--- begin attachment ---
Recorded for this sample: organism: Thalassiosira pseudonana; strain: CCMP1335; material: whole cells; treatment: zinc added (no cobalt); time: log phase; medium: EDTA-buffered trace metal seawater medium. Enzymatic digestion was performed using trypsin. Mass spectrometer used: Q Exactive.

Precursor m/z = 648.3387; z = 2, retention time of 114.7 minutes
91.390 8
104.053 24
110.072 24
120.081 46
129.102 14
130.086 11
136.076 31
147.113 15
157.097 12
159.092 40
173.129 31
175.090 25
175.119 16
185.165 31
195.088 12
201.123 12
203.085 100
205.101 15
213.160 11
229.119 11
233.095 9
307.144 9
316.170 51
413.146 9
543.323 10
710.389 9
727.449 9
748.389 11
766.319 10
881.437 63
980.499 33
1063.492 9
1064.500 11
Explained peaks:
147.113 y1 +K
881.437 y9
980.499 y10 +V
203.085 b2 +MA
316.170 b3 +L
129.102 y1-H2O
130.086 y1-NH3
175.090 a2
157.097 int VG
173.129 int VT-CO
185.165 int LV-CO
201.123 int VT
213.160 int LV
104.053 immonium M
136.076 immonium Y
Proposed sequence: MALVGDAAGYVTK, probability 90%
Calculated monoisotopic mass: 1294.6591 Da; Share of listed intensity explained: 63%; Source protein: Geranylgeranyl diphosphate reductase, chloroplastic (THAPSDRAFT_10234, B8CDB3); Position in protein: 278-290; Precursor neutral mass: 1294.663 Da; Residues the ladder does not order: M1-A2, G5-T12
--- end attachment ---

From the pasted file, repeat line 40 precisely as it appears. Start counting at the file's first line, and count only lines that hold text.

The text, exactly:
203.085 b2 +MA